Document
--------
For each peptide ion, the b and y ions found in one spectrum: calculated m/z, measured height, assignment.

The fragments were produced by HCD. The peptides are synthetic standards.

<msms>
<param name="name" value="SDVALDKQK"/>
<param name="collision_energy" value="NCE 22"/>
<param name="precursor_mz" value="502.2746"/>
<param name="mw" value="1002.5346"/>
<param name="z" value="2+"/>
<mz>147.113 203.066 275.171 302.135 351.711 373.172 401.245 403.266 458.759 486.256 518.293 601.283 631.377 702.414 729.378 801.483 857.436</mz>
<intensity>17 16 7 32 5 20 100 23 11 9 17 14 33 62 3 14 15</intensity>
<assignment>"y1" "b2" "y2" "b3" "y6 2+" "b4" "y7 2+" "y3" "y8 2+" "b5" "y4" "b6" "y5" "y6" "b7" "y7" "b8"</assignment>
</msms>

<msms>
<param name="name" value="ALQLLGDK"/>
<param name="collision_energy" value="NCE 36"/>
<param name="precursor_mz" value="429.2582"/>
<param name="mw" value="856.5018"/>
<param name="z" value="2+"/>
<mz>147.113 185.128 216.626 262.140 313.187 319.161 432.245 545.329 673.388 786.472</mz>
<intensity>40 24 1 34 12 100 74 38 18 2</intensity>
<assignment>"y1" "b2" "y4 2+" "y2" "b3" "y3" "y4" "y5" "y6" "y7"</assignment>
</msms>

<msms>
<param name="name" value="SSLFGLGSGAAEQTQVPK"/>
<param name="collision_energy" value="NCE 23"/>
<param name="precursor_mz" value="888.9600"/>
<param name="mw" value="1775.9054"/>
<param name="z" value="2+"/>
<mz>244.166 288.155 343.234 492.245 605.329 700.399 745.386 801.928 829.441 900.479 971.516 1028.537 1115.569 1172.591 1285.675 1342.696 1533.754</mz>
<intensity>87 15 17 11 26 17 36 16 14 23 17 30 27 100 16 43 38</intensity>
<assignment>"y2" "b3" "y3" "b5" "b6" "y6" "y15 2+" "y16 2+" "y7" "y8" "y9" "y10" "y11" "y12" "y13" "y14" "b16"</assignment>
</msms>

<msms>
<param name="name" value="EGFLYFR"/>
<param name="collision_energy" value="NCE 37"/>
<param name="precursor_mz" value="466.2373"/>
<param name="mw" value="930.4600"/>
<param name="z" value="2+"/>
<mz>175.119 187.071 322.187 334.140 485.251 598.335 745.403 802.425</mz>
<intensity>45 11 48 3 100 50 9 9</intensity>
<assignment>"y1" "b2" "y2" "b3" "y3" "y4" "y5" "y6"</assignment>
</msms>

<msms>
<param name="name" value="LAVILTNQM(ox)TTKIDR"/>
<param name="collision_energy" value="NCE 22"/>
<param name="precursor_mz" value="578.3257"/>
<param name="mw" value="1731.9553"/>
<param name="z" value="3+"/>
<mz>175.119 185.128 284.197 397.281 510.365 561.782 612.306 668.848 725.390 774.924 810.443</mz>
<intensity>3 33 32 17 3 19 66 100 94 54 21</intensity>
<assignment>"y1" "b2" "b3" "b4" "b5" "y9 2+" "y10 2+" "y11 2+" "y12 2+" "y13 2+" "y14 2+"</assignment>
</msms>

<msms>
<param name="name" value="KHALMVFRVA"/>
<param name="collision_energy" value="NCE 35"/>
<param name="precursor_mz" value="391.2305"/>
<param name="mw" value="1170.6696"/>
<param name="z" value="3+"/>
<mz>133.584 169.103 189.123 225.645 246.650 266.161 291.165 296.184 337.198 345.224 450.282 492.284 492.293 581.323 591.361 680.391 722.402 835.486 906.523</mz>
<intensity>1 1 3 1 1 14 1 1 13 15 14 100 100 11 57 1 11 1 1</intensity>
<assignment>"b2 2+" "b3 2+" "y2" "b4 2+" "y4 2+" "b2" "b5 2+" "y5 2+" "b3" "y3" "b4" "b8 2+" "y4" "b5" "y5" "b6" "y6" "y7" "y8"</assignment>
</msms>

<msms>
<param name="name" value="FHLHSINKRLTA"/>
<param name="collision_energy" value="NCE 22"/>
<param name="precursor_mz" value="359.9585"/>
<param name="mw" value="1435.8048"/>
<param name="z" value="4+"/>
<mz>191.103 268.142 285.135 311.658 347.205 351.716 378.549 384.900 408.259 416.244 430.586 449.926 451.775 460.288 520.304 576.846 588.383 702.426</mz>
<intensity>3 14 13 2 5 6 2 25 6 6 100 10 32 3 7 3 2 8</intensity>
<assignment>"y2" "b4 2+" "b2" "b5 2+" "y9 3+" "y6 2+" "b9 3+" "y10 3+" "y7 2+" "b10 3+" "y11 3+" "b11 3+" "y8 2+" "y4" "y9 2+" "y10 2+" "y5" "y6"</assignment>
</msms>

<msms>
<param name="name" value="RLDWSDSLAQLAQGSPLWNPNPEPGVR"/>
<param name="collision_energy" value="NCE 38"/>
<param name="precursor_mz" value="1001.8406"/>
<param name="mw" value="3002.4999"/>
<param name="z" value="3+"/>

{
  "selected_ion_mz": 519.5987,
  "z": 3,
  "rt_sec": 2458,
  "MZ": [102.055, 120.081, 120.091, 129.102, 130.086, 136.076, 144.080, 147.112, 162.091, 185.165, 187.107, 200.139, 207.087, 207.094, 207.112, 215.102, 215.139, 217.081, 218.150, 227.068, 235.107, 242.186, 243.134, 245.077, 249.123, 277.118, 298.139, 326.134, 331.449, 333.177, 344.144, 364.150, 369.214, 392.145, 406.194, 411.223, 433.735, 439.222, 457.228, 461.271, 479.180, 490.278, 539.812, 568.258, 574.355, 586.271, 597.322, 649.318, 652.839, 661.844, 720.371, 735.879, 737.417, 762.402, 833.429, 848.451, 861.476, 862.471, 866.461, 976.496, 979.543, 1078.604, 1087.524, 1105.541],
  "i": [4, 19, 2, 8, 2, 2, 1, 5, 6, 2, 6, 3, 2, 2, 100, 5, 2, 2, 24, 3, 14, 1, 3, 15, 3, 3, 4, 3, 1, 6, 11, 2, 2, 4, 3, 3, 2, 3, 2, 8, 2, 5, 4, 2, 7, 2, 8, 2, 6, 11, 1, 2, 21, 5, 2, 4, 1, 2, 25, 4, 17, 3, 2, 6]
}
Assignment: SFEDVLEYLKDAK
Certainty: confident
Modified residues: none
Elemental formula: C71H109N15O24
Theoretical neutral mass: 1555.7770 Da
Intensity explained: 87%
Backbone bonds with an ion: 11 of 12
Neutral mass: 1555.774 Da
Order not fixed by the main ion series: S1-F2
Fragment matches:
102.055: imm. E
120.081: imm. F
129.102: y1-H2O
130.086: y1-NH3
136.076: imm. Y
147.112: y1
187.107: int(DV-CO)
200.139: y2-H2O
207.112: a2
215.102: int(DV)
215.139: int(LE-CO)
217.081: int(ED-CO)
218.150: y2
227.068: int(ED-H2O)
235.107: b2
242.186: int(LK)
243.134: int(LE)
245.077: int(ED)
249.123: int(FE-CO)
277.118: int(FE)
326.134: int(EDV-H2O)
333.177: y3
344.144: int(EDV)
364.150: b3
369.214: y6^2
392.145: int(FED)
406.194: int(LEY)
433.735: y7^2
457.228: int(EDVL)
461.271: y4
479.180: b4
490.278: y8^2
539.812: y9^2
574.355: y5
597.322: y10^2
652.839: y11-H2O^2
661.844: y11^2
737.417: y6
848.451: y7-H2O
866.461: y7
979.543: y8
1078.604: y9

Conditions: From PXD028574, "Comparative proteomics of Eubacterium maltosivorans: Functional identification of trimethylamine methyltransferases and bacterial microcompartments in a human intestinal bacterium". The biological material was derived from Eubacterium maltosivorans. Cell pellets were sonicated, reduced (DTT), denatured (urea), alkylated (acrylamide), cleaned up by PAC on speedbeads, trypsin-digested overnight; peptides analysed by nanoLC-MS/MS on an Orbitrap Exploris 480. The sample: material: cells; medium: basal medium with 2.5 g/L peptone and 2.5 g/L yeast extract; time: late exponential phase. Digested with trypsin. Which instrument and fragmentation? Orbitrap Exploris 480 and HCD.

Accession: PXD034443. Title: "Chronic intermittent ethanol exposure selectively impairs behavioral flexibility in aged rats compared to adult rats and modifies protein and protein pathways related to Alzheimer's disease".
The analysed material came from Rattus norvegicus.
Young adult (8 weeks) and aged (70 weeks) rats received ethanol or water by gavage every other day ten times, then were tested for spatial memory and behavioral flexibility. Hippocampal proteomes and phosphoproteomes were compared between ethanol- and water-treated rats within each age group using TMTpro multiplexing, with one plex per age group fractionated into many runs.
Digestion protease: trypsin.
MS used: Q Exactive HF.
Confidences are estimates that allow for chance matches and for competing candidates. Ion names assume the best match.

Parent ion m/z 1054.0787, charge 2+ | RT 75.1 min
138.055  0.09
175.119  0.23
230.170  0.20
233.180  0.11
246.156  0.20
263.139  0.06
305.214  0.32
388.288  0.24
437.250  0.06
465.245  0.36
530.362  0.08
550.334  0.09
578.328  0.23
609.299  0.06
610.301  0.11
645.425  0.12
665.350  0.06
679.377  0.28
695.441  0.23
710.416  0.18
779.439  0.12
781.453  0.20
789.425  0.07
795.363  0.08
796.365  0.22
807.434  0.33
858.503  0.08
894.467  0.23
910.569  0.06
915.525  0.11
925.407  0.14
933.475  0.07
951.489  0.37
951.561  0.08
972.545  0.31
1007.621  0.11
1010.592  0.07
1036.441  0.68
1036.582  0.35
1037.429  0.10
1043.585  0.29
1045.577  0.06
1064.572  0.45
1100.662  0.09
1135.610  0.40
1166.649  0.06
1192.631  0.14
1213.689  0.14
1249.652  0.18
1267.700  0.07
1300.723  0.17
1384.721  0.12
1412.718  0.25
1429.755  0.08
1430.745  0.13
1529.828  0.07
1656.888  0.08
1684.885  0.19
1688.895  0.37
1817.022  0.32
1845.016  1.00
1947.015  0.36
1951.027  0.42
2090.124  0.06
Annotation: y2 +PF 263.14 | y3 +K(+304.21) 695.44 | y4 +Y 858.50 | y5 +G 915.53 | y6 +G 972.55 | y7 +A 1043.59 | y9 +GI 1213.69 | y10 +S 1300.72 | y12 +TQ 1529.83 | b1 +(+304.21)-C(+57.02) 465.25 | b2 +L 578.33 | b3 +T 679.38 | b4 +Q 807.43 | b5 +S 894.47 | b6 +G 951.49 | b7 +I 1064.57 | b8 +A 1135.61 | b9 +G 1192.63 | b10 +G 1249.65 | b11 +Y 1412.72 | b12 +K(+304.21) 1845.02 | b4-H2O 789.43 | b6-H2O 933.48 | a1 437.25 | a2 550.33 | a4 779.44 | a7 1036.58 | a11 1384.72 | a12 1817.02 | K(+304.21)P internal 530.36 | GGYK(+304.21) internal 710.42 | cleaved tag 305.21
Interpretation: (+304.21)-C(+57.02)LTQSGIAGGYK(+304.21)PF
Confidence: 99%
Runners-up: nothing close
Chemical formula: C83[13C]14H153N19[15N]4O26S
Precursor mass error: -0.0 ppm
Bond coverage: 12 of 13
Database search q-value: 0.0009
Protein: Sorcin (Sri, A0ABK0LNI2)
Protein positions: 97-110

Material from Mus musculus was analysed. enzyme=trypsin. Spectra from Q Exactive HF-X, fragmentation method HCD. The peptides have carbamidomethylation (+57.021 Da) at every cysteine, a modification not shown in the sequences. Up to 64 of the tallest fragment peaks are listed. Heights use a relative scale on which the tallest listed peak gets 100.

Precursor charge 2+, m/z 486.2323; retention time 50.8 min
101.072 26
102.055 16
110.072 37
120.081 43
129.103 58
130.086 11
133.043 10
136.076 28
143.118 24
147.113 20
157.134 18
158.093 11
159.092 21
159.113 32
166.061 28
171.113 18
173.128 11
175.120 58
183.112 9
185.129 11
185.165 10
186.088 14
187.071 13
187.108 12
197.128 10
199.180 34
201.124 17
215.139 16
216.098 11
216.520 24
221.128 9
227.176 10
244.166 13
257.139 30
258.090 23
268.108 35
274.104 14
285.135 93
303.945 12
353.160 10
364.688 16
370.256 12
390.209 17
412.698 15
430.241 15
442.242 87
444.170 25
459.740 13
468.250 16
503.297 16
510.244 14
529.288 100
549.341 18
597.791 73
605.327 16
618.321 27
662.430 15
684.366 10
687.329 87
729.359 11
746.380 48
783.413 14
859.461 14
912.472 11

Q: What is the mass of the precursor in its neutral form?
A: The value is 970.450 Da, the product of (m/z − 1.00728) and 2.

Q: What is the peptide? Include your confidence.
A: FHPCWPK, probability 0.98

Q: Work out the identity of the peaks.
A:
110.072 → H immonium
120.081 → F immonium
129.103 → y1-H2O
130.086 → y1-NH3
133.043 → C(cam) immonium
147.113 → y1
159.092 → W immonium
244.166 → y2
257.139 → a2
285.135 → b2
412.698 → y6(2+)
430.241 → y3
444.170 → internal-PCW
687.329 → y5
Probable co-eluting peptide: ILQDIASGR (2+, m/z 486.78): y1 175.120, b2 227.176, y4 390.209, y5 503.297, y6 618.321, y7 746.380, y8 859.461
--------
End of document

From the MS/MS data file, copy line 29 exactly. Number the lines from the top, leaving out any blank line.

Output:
<mz>244.166 288.155 343.234 492.245 605.329 700.399 745.386 801.928 829.441 900.479 971.516 1028.537 1115.569 1172.591 1285.675 1342.696 1533.754</mz>